When the restriction started being eased, many people predicted that the summer of 2020 would be the real test case. When 2020 passed off relatively peacefully, it was predicted that 2021 would be the real test. But even this is proving to be a false alarm. Does this mean terrorism is a thing of the past in Kashmir? Not at all. Pakistan has still not given up trying to incite violence. Nor has it given up patronising terror groups. Also, inside Kashmir, there are still some people who find romance in taking to the gun. Some of this will keep happening – the target killings, the odd hit-and-run attack, attempts to plant IEDs or bombs, perhaps even carry out a suicidal assault on a police station or army camp, or even people being mobilised to thwart a security operation. But much of this is now the handiwork of a fringe. Clearly, unless it is merely surface calm in Kashmir and some great tumult is building and all set to explode without warning, it seems that a majority of people have reconciled to the new reality and are adjusting to it quite seamlessly.

The tell-tale signs of change are visible. When was the last time anyone heard of the Hurriyat leaders? How much traction are these separatists’ leaders getting now? Who looks towards the Hurriyat for a solution to Kashmir anymore? In fact, there is hardly anyone who now advocates reaching out to the Hurriyat. The mainstream leaders have also started reconciling with the new reality. After making a bit of a show of force through the People’s Alliance for Gupkar Declaration (PAGD), all the component parties are now nuancing their stance. The tone has softened, the political stand is no longer rigid. The tweets are more conciliatory.

There is a visible sign that many of the politicians are keen on engagement rather than estrangement. The politics of running with the hare and hunting with the hound is conspicuous by its absence. Earlier, the mainstream parties adopted soft separatist line when in opposition. No longer. They know it is not acceptable any more. Their software update is still in a beta mode and needs some refining. But things are headed in the right direction.

The administration too is being cleansed. For many years separatists and their agents had been recruited in government at different levels. Now a concerted effort is underway to get rid of the fifth columnists. The media too had been living off the state and peddling anti-state and pro-separatist poison. Here too a software update is underway. The crackdown of terror finance and money laundering has also had a salutary effect. A lot more needs to be done, but the message has gone across that separatism is no longer good business.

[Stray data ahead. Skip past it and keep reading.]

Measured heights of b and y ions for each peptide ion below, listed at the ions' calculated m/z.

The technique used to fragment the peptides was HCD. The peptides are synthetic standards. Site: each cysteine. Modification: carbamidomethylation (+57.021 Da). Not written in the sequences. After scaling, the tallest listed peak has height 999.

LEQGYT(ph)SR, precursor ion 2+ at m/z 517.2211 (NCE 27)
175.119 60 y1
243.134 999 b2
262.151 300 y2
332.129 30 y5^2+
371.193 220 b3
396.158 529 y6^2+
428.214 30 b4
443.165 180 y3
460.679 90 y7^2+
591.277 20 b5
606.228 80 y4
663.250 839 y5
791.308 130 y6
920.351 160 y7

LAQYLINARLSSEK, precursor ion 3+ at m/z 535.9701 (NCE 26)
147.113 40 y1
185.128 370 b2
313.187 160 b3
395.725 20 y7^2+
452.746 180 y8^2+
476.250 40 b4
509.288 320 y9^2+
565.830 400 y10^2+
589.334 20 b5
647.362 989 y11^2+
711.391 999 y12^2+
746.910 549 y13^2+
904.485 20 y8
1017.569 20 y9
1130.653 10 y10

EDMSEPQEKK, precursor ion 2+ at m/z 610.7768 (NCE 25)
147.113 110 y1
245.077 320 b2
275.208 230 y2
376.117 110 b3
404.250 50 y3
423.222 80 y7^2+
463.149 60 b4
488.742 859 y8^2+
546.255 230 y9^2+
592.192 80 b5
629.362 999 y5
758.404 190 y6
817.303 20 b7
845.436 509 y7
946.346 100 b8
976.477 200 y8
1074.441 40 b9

The shock and awe effect of the August 5 constitutional reforms might actually have turned the tide in Kashmir by changing the grammar of political discourse and terms of engagement with the government. But while things are looking good in Jammu and Kashmir, it is critical that New Delhi doesn’t let the ball slip out of its hands yet again. There have been times in the past when it seemed that Delhi was about to win the match only to watch it slip out of its fingers. In a way Delhi’s record in Jammu and Kashmir is like that of the Indian Hockey team of the 1980s and 1990s, when we had the best forwards but the worst finishers; they would take the ball to the scoring circle and then fail to score. This time the stakes are much higher and New Delhi cannot afford not to score.

Rather than becoming complacent, Delhi needs to do a few things quickly and efficiently. One, it needs to continue with its crackdown on the fifth column in the administration and smash the money laundering networks that sustain terrorism in Kashmir; two, it needs to keep the security and intelligence grid in top shape; three, it needs to re-engage with the political leadership in Kashmir and shift gears on the political process in Jammu and Kashmir; four, it needs to start the delimitation exercise and ensure it is transparent and non-controversial; five, the government needs to put in place policies that make Jammu and Kashmir an attractive investment destination; six, Delhi must ensure communal harmony in rest of India because nothing harms India’s case more in Kashmir than this factor.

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Author

Sushant Sareen is Senior Fellow, Observer Research Foundation. He is an expert on Pakistan and Terrorism, his published works include Balochistan: Forgotten War, Forsaken People (2017), Corridor Calculus: China-Pakistan Economic Corridor & China’s Comprador model of investment in Pakistan (2016). 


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POST COMMENTS (1)

P.S. eudonym

Jun 16, 2021
Abrogation of Article 370 was a good step but it's just the first step in integration of Kashmir with India. Kashmir is a civilizational issue, not a political or territorial one. The Islamic Radicalization needs to be countered and reversed then the displaced Kashmiri Pandits need to be returned back safely. Kashmir is the crown jewel of Indic Civilisation which we just can't afford to loose to our adversaries both inside and out.